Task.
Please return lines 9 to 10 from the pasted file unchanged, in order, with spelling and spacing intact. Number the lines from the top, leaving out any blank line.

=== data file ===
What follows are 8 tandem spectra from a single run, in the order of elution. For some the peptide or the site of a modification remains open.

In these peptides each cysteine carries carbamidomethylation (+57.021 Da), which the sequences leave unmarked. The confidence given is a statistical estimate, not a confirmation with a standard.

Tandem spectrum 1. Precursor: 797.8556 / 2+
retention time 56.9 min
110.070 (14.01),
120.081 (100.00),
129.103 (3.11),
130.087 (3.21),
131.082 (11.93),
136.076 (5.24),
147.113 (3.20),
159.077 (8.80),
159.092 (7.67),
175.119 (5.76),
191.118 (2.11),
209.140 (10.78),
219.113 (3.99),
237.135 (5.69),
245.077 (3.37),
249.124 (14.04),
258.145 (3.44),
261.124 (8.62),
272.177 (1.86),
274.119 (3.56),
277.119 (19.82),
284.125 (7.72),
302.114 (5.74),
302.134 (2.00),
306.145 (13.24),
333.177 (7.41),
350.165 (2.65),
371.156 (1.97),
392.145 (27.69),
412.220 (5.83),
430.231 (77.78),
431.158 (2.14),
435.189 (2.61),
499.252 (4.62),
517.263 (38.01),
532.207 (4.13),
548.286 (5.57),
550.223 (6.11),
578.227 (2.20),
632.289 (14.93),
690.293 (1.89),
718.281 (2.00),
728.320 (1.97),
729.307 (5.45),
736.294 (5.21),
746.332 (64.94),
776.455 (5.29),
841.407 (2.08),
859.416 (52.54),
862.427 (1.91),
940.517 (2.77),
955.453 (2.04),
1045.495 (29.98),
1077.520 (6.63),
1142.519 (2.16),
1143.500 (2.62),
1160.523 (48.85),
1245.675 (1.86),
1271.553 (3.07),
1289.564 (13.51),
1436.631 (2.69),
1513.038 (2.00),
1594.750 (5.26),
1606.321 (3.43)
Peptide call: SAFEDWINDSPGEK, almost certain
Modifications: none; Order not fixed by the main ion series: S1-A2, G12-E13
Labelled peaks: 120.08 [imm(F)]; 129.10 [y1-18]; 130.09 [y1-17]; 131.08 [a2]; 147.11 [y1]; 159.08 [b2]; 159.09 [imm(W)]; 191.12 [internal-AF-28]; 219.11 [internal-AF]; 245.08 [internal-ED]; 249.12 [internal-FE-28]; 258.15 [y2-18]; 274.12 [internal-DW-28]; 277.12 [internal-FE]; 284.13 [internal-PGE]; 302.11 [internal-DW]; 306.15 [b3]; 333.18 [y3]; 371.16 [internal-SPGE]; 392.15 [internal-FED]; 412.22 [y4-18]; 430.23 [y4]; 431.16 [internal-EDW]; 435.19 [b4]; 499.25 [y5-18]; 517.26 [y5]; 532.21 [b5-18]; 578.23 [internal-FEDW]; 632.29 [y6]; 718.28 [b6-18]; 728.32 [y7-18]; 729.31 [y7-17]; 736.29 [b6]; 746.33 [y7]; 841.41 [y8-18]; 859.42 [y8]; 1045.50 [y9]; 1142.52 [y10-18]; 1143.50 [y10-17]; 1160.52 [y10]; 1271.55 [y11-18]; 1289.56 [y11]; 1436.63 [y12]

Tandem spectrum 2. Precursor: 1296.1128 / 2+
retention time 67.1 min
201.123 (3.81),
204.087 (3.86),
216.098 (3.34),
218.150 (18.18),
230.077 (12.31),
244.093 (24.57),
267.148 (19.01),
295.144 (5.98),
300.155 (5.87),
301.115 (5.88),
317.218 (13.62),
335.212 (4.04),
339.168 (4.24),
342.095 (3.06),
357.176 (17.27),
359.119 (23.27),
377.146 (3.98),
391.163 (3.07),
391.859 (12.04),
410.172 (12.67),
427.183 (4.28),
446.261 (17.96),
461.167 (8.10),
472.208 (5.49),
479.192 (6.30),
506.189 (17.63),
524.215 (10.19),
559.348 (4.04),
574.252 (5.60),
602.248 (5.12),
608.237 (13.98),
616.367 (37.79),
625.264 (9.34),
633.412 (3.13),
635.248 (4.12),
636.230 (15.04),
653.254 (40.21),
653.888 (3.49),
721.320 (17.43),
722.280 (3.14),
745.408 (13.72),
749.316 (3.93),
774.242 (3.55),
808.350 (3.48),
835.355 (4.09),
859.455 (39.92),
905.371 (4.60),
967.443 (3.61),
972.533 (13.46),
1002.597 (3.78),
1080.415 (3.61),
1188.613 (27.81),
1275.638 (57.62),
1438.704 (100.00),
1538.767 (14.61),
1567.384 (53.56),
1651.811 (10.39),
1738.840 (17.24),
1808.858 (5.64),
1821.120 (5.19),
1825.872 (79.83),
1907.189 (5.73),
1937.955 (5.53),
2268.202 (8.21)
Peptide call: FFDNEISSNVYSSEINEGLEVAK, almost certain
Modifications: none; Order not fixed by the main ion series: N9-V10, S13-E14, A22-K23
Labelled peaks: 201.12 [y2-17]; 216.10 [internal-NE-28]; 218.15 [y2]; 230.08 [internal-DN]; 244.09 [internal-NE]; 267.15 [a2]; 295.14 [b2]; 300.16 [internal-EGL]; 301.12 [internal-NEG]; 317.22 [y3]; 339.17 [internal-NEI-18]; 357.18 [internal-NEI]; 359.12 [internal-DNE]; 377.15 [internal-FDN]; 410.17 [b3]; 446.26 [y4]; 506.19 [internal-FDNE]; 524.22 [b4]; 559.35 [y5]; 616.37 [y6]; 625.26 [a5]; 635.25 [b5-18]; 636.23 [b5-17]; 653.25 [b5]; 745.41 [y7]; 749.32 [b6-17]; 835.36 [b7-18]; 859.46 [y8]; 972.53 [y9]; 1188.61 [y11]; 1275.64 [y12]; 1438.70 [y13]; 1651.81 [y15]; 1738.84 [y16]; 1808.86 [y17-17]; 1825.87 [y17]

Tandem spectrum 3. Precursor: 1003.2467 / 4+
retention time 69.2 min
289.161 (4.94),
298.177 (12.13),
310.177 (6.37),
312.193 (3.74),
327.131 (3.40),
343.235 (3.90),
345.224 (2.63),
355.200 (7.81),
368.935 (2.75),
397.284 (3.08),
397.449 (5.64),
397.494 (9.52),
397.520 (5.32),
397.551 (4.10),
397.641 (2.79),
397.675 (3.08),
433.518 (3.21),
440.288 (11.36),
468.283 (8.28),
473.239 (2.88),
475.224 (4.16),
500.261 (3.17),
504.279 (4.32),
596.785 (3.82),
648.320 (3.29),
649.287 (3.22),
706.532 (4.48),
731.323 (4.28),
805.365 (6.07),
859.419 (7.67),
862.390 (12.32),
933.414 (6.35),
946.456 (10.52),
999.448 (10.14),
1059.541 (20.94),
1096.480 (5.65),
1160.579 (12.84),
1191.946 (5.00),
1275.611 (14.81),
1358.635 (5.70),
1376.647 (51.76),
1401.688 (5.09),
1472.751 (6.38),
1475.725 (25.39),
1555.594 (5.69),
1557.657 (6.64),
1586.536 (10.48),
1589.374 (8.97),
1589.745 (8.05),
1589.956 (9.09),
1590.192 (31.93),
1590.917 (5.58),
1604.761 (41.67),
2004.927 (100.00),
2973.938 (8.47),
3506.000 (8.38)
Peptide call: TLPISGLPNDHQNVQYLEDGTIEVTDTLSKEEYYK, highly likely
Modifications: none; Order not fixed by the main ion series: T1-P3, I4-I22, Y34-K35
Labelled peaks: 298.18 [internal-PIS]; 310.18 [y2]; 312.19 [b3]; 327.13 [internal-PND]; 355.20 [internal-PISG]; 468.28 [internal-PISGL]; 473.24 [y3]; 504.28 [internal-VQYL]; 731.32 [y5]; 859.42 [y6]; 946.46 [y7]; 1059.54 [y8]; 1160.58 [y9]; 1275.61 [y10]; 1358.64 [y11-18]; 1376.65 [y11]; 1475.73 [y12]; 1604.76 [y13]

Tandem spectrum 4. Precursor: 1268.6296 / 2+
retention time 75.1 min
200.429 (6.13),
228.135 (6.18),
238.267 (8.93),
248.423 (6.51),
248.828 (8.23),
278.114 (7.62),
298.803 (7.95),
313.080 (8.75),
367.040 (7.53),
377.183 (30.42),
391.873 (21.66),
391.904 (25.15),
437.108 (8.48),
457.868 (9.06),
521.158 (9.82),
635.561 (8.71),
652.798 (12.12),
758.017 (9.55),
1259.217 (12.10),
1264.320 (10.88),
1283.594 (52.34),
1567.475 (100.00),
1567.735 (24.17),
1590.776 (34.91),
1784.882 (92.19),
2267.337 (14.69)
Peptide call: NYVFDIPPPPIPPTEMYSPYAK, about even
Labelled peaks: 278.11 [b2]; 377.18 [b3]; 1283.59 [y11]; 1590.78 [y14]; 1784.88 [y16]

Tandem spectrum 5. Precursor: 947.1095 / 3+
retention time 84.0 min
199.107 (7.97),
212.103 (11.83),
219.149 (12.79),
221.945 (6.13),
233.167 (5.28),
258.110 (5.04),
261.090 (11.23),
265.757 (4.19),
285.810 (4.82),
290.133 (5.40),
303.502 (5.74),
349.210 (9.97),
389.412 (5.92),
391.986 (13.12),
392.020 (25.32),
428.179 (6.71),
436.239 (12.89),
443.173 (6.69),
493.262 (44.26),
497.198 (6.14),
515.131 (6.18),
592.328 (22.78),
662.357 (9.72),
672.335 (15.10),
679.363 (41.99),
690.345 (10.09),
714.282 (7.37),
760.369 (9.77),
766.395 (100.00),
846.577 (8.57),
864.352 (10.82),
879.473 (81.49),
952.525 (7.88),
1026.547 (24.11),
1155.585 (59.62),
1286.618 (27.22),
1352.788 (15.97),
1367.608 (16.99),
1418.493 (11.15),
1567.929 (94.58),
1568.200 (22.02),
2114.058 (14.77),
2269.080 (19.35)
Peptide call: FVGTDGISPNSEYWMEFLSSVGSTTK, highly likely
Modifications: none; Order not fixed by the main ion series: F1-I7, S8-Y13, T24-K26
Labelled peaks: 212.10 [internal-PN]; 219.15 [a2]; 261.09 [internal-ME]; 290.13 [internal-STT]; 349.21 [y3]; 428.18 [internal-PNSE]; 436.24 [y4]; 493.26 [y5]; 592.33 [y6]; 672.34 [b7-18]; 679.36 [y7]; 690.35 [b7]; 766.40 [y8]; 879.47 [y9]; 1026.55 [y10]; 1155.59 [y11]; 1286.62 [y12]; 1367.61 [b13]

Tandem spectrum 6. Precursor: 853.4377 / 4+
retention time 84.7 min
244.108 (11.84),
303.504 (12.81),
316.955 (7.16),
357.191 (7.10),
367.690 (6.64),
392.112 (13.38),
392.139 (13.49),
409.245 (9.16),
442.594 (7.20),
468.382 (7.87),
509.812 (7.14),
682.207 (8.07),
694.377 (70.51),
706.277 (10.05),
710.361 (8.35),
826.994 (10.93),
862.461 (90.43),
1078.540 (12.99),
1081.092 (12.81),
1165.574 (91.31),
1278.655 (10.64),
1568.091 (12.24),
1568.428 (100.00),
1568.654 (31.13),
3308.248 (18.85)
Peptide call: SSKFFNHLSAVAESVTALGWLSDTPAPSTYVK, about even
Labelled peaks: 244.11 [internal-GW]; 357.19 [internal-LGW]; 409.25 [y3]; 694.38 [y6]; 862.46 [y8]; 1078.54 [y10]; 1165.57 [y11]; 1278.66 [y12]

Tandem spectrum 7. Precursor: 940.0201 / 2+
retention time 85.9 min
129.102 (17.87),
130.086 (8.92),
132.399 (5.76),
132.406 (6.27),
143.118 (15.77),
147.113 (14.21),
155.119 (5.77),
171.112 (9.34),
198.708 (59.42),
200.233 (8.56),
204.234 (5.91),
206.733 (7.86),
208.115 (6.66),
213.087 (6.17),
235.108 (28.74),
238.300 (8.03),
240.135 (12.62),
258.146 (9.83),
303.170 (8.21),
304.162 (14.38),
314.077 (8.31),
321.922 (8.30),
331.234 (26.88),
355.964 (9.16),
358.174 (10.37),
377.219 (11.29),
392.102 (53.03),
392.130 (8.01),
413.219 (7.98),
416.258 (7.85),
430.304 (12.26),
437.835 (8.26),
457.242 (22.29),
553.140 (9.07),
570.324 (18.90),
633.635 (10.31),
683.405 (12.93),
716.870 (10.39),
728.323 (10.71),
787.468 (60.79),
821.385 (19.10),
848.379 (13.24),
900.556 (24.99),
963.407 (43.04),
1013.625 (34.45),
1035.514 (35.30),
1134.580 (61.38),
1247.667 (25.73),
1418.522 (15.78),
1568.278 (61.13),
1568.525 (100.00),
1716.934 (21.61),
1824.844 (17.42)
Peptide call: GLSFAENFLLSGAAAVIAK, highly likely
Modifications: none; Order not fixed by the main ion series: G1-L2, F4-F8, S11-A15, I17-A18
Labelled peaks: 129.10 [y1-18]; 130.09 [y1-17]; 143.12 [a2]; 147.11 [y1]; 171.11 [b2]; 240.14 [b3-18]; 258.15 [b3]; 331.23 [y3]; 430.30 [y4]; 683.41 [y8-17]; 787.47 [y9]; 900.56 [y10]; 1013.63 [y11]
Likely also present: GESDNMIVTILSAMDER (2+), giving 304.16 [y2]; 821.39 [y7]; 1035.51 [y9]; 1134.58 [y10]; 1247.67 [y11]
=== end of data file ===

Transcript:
131.082 (11.93),
136.076 (5.24),